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An Initiative to Prevent Childhood Cancer Before it Starts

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An Initiative to Prevent Childhood Cancer Before it Starts

Oct 27, 2014

Imagine knowing whether your child is at risk for developing cancer. There would be the chance to stop the disease before it even starts. Joshua Schiffman, MD, associate professor of pediatrics at the University of Utah, and pediatric oncologist at Primary Children’s Hospital, is part of the first initiative of its kind – the Primary Children’s Hospital Pediatric Cancer Program - that promises to do just that. He explains the program and how it will further a mission of eradicating childhood cancer.

Episode Transcript

Interviewer: Imagine knowing whether or not your child is at risk for cancer. There would be the possibility to prevent the disease before it even starts. Pediatric oncologist Dr. Joshua Schiffman is part of the first initiative of its kind that promises to do just that.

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Interviewer: Dr. Schiffman, tell me about your study.

Dr. Schiffman: Right now, we've instituted a very large study through Primary Children's Hospital and the department of pediatrics to investigate every new child diagnosed with pediatric cancer in the state of Utah and the surrounding states.

Interviewer: Oh, really?

Dr. Schiffman: This program, called the Primary Children's Hospital pediatric cancer program, is one of its kind across the globe. We are doing whole-exome sequencing on every child and their parents and, when applicable and available, their siblings. This enormous unprecedented genomic sequencing effort is all to determine which children are at risk for cancer and why so that we can start to develop unique and effective prevention strategies and hopefully go on to expand this to a global population to one day hopefully prevent childhood cancer.

Interviewer: Have you started doing that?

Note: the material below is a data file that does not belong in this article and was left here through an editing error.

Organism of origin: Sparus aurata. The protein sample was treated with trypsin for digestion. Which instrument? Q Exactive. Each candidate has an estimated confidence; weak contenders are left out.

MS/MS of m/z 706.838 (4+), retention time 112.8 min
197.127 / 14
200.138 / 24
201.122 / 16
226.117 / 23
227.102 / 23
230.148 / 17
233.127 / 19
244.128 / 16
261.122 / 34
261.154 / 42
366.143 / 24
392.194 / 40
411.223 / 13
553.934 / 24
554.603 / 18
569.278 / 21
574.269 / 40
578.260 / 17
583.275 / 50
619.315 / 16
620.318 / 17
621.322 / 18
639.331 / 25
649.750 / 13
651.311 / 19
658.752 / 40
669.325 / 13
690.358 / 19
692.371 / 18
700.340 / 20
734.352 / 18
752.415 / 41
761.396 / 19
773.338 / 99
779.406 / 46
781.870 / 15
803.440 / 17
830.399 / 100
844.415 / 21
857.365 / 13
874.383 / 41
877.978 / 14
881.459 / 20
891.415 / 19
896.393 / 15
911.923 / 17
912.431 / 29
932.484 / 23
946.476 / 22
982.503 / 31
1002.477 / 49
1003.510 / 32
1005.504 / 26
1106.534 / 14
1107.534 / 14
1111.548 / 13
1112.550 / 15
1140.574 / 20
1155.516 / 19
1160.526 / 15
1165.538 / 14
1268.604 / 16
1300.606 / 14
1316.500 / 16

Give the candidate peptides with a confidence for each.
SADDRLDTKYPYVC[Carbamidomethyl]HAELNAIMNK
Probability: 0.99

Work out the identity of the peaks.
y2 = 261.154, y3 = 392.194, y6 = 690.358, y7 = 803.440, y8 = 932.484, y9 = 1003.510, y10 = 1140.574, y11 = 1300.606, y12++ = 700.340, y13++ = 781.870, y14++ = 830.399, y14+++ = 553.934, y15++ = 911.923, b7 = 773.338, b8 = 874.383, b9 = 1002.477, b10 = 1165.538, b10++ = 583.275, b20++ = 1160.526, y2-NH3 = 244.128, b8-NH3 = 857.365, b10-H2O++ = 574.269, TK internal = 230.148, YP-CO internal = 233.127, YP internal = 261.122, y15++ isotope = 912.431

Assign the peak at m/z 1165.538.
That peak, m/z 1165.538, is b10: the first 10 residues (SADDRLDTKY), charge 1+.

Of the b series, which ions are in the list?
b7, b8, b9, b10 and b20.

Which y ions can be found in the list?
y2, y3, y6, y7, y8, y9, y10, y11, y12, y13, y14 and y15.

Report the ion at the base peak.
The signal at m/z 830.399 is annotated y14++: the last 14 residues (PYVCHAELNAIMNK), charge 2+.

Dr. Schiffman: We have started doing that, and we're starting to find some very interesting patterns of inheritance. Also tied into that project is not just genetic risk but trying to understand what are the long term consequences for childhood cancer in terms of late effects, what is the cost of treatment to these children, what are the immediate toxicity of these cancer therapies that we're giving, and what are the pharmacodynamics and pharmacogenetics of these therapies.
What we hope to do, going forward in the future, is take our genetic information and tie it all together to try to determine is there a genetic risk that we can identify for long term side effects, a genetic risk for toxicity, a genetic risk for drug levels in the bloodstream. There's no better place to do that type of work through the department of pediatrics with all of its collaborations and team building.

Interviewer: Yeah. I think an important point of that is this information may not just be beneficial for the patient but for the knowledge of how cancer works and the genetics of cancer.

Dr. Schiffman: Absolutely. We are in our initial phases of this pediatric cancer program, and our goal is to build this into something larger in order to take this to the globe around the world. It's not just our children in Utah that we care about. It's every child. I often say that one child diagnosed with cancer is one child too many. Through all of these different genetic efforts, epidemiology efforts, using tools like the Utah population database, we hope to reduce that number to no child diagnosed...

Interviewer: Can you give a specific example of how that information could help somebody.

Dr. Schiffman: One day if we are successful in identifying who's at genetic risk for cancer, you can imagine that it may be even possible to check a child at birth to see if they've inherited the genetic risk for cancer. If that's the case then there may be, one day, a drug we could give or a vaccine to intervene before that child develops his or her cancer, or in the very least screen closely so that cancer is identified the moment it begins. There is lots of new technology out there circulating, tumor DNA, imaging, and so on, where we can try to identify cancers at their earliest stage.

Interviewer: That's really exciting.

Dr. Schiffman: It's a very exciting time to be a pediatric oncologist. I should say that in pediatrics, which is how I'm trained, we always talk about prevention. We would rather prevent disease than have to deal with disease after it already develops. All of these genetic and genomic efforts here at the University of Utah in my mind are all to advance that mission of prevention which is so important and is our guiding light in the field of pediatrics.

Announcer: Interesting, informative, and all in the name of better health. This is The Scope Health Sciences Radio.